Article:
Sir Marcus Fox, chairman of the 1922 committee, is expected to seek an informal meeting with the Speaker, Betty Boothroyd, to discuss complaints by some Tory MPs that she has been high handed in some of her dealings with them.
Ms Boothroyd began a long weekend away yesterday after one of the more turbulent weeks in her five-year tenure of the Speaker's Chair - by all accounts in no mood to be "pushed around" by her critics on the Tory backbenches.
A senior Tory backbencher yesterday confirmed in the wake of a meeting of the 1922 executive on Thursday that Sir Marcus was likely to seek a "quiet chat" with the Speaker to discuss the criticisms. A robust Ms Boothroyd effectively challenged her critics on Thursday to put down a motion against her if they wished and promised it would be "debated immediately".
But there were growing signs that party business managers and many Tory MPs are wary of joining a campaign of criticism by a small and vociferous group in the party - among them Alan Duncan, MP for Rutland and Melton, and a parliamentary aide to Brian Mawhinney, the Conservative Party chairman.
And parliamentary supporters of the Speaker - who enjoys a legendary level of popularity by the standards of other politicians in the country at large - strongly refute suggestions that as a former Labour MP she has been biased against the government benches in her rulings.
A widely publicised tally of complaints against the Speaker yesterday included claims that she had been wrong to cut off an intervention by Douglas Hurd, the former Foreign Secretary; that she unnecessarily rebuked Rod Richards, Welsh Under-Secretary for his criticism of Tony Blair for sending his son to a grant-maintained school; and that she refused to condemn alleged "bully boy" tactics by Labour whips against Labour rebels in this week's vote on the Budget resolutions.
But her supporters counter with an equally detailed list of cases in which she has come down on heavily on Labour MPs - pointing out that the only MPs she has barred from the Chamber have been non-Tories: Dennis Skinner (Labour, twice); Dale Campbell-Savours (Labour, twice) and Ian Paisley (DUP, once).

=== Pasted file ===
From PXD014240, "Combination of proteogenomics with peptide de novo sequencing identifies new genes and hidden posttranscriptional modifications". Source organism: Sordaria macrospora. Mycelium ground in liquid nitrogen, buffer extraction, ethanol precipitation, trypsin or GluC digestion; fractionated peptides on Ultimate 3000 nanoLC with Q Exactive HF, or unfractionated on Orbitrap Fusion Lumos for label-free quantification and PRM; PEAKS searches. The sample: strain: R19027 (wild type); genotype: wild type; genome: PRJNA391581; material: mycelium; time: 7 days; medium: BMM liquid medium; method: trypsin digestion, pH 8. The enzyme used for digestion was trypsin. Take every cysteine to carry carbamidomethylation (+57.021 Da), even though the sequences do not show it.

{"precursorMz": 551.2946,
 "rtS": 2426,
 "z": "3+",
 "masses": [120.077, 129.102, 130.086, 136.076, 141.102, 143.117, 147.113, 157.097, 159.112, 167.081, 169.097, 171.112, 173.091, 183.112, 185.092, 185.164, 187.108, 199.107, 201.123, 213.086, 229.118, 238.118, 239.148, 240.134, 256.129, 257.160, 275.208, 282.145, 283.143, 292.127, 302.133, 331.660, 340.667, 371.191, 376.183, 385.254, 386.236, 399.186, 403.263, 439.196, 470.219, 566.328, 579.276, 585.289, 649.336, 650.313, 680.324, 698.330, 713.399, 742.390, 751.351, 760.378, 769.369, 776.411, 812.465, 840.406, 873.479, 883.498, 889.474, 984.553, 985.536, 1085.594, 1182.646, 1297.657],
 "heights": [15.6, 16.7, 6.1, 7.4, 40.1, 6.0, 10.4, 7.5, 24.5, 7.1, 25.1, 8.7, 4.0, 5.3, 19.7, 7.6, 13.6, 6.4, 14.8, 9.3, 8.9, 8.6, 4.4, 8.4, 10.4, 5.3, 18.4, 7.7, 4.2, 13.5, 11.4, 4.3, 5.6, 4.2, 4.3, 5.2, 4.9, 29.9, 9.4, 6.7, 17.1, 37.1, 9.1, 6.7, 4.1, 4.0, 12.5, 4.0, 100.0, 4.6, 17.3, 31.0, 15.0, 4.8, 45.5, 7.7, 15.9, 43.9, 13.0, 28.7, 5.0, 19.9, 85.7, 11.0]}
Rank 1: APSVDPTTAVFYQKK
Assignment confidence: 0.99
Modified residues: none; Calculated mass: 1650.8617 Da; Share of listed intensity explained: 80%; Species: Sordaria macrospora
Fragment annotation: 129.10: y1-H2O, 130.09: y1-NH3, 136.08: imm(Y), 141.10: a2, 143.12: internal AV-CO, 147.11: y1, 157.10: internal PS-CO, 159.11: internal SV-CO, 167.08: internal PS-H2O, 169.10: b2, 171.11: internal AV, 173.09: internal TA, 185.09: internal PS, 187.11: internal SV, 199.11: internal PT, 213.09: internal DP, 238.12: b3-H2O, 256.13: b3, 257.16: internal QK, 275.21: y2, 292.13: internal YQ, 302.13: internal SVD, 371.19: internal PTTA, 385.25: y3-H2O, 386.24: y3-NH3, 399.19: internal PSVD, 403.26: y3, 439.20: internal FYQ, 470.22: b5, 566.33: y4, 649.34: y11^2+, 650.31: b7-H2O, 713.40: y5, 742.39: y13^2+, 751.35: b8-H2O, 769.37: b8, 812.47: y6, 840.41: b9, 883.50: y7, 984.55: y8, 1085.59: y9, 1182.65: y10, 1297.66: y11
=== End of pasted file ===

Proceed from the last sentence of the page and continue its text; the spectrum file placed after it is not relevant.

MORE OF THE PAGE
They strongly counter claims that she was unfair to Mr Hurd after Michael Howard's statement on asylum on 20 November by reminding him that he should ask questions rather than make a statement. The suggestion that she showed more indulgence to Sir David Steel on the same day is countered by the argument that Sir David did indeed ask a series of questions in his intervention.
Ms Boothroyd was also abrupt in cutting in on the Labour MP Piara Khabra in the same sitting, interrupting him after only 25 words of an intervention to say: "Order. This is a time for questions." Hansard then records the following brisk exchange: Mr Khabra: "I will go on to a question." Madam Speaker: "No, we don't go on to questions. We begin with questions."
Recently she has taken a tough line with an intervention by Dennis Skinner in Treasury Questions, and with the Labour backbencher Angela Eagle after a statement on the National Blood Service.
The likely encounter between Sir Marcus and Ms Boothroyd may not be quite the frosty affair some of the Speaker's more active critics would like. The two MPs have known each other since their Yorkshire childhood, went to school together at Eastborough, and even attended Dewsbury's Vivienne School of Dancing at the same time.Reuse content